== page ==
What are editions?
An edition is the total number of impressions made from a single plate or screen. Usually the edition is made by the artist, sometimes in conjunction with a printer or master printmaker.
Limited edition prints are traditionally signed and numbered in pencil with the edition number on the bottom left, the title in the middle and signature on the right. It is generally accepted that the printmaker can mark A/P (Artists Proof) on up to ten per cent of the edition – so an edition of 100 would have numbers 1/100 – 100/100 and an extra ten marked A/P.
When an artist’s heirs give permission for the printing of an edition or second edition, it is known as a posthumous edition. Posthumous editions should be limited and documented just as in standard printing practice, though not necessarily hand-numbered. Editions that were pencil-signed in their original state frequently bear stamped signatures authorized by the artist’s heirs or the publisher in their posthumous state.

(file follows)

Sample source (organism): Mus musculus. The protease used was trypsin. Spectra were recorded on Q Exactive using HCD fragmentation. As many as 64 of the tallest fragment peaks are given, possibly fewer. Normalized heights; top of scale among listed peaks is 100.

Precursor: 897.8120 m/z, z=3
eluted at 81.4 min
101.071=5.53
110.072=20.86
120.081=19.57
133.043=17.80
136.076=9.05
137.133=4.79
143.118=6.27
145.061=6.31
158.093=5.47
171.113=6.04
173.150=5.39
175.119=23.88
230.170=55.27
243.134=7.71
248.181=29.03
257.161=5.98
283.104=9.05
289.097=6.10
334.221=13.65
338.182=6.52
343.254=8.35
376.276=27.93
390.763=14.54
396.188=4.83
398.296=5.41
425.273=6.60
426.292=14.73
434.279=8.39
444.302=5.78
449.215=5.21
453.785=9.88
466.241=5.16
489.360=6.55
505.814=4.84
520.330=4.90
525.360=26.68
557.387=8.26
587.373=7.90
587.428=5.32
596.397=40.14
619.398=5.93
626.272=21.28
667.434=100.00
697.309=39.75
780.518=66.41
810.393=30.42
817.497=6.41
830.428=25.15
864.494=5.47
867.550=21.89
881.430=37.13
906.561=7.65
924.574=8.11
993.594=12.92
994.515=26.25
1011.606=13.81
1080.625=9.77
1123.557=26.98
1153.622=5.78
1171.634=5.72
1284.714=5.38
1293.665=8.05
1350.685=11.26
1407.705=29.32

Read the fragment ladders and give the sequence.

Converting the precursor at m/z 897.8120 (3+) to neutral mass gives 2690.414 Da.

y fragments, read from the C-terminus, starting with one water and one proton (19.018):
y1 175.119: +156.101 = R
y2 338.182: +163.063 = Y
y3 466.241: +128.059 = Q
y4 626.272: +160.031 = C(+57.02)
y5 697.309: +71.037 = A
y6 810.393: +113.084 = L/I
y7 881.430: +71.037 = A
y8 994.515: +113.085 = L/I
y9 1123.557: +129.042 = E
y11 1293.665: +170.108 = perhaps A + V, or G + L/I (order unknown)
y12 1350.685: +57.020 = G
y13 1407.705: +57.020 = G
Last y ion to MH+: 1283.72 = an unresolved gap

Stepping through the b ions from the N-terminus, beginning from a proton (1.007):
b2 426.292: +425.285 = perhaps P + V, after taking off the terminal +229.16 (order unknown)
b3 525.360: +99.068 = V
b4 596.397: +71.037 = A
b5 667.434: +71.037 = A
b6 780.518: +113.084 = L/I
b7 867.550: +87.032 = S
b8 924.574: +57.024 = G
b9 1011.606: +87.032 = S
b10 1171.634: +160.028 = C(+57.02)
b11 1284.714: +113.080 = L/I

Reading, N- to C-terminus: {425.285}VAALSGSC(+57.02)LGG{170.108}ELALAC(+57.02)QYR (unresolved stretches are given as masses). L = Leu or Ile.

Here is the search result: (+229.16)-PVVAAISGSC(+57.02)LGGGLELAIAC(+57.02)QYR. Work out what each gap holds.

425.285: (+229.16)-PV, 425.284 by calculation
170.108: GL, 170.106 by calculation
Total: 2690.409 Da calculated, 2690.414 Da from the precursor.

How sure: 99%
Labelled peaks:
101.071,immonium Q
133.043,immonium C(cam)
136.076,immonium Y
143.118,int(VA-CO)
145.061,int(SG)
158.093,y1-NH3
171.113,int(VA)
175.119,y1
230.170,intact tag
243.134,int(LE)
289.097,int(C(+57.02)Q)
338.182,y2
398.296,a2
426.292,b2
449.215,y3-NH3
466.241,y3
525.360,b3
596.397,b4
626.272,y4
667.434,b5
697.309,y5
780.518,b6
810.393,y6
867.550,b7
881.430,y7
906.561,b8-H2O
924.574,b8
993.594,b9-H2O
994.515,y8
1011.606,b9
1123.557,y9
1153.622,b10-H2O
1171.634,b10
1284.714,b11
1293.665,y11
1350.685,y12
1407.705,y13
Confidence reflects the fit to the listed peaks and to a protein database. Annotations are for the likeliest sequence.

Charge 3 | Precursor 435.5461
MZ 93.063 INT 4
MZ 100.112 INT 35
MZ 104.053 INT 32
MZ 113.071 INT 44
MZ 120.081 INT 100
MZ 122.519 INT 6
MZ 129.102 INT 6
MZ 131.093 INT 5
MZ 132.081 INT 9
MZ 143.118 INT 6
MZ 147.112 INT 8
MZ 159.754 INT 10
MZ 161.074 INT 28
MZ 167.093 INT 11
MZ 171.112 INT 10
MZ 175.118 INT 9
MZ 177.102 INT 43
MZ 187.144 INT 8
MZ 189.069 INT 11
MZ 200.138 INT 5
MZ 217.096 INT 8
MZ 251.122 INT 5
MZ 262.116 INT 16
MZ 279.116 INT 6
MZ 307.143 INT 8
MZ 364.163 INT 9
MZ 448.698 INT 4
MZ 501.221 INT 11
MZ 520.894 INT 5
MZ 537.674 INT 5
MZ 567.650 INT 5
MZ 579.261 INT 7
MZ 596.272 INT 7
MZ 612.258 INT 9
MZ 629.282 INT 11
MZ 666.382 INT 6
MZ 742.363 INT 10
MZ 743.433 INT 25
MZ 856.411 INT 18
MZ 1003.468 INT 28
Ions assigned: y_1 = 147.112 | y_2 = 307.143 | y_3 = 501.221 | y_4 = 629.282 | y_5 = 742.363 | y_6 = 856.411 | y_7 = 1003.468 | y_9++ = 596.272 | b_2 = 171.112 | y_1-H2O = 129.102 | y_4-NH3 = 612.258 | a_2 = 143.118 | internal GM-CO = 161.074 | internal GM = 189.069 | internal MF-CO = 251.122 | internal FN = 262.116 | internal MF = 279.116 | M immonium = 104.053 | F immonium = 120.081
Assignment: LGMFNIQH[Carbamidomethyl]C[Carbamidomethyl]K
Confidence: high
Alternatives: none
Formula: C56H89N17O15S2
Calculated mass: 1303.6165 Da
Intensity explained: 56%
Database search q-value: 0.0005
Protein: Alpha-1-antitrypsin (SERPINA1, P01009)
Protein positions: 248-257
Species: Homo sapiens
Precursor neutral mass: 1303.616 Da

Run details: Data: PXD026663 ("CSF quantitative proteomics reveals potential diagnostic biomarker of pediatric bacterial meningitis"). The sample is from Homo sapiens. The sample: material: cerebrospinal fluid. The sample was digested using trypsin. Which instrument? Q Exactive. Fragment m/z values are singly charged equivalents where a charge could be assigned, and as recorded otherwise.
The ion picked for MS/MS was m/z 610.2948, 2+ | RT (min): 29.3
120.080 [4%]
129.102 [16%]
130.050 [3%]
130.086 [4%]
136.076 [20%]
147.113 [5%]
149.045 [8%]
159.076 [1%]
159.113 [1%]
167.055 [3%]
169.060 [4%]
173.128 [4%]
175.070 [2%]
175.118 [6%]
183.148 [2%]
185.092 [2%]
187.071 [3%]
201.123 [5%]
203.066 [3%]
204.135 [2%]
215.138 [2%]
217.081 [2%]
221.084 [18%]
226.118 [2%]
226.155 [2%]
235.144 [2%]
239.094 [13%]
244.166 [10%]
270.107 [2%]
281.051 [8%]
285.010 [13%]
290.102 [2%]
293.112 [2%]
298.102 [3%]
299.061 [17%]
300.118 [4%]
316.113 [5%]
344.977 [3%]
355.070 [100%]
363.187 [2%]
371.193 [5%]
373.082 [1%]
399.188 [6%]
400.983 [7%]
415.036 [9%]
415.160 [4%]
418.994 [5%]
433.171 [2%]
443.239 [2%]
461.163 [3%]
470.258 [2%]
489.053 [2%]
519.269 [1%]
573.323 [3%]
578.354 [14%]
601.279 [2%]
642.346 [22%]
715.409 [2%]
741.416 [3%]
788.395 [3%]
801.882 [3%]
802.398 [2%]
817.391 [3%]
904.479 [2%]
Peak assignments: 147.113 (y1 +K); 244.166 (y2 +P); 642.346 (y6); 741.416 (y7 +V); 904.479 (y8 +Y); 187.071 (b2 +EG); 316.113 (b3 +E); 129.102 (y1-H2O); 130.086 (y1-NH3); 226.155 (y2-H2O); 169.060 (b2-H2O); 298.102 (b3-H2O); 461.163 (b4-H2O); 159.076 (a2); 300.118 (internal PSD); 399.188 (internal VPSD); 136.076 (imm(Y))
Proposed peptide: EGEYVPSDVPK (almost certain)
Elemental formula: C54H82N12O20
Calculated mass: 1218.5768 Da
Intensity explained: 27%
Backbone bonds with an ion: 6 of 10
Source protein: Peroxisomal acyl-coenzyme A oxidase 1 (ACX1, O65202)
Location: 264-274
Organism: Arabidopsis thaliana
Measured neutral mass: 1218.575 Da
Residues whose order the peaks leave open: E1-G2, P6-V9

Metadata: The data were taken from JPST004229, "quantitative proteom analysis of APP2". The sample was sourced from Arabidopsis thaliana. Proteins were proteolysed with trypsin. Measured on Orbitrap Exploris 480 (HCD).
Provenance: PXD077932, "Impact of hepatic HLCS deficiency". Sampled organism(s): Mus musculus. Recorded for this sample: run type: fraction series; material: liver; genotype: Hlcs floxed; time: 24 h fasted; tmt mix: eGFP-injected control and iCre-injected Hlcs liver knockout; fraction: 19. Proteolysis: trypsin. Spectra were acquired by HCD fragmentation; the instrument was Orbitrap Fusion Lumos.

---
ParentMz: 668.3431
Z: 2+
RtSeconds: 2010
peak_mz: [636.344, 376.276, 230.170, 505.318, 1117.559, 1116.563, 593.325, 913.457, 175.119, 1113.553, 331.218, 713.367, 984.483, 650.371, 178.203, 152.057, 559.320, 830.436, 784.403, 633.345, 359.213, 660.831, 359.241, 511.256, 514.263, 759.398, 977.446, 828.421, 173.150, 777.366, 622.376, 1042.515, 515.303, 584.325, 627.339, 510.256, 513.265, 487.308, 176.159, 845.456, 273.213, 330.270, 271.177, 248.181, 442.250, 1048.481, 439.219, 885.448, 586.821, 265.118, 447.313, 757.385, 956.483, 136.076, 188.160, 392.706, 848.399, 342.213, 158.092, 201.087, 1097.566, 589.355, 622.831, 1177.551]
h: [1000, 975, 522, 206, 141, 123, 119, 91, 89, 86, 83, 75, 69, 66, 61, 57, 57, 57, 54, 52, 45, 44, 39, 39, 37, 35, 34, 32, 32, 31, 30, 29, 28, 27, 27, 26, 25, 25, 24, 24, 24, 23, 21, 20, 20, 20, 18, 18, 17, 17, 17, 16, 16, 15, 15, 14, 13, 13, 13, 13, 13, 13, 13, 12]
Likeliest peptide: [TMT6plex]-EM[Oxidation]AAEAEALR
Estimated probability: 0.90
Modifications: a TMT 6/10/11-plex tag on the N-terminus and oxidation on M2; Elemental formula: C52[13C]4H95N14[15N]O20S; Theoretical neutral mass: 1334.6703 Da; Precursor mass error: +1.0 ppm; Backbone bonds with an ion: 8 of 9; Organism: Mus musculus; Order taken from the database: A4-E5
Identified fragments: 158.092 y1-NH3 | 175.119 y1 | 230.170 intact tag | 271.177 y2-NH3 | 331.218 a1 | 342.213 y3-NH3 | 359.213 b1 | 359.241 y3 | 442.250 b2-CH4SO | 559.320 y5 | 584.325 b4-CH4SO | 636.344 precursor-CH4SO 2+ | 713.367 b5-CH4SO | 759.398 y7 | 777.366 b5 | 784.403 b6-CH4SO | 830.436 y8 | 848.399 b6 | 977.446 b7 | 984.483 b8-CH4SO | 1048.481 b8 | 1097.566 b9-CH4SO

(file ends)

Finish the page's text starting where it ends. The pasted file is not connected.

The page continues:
A second edition is a later printing made from the original matrix after an edition of declared number has already been printed. Second editions are usually only made with explicit authorisation from the artist and should be annotated as such. A photographically produced replica of the original print, whether printed in a limited edition or not, is not a second edition; it is a reproduction.